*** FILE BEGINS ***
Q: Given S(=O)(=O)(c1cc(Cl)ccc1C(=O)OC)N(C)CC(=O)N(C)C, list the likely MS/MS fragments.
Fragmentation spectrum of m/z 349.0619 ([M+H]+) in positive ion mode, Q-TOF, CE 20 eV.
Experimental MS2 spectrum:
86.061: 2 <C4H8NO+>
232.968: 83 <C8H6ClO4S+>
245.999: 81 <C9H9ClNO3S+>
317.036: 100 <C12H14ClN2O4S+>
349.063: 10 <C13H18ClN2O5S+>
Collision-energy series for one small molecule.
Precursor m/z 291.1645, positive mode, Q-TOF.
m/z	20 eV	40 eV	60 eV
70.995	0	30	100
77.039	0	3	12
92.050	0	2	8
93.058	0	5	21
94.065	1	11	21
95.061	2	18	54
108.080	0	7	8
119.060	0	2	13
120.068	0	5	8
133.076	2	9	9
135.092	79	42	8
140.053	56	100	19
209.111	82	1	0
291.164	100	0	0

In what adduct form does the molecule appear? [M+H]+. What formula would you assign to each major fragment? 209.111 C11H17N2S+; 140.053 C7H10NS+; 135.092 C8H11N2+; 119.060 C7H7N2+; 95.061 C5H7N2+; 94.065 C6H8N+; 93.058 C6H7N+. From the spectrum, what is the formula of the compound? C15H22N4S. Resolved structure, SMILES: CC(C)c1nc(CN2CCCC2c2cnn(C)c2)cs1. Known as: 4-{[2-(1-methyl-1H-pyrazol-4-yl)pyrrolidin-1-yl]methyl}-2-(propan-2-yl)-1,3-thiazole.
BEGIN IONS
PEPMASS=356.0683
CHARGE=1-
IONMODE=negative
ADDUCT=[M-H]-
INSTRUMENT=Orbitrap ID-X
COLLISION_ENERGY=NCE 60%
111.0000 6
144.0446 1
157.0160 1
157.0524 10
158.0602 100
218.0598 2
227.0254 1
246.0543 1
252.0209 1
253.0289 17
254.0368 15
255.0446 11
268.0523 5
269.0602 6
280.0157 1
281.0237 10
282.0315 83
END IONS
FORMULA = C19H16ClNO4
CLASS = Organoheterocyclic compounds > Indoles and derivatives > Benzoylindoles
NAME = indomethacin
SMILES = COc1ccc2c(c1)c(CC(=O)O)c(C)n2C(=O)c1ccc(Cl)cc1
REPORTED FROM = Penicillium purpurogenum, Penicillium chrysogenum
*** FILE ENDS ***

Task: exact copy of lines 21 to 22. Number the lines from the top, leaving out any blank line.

133.076	2	9	9
135.092	79	42	8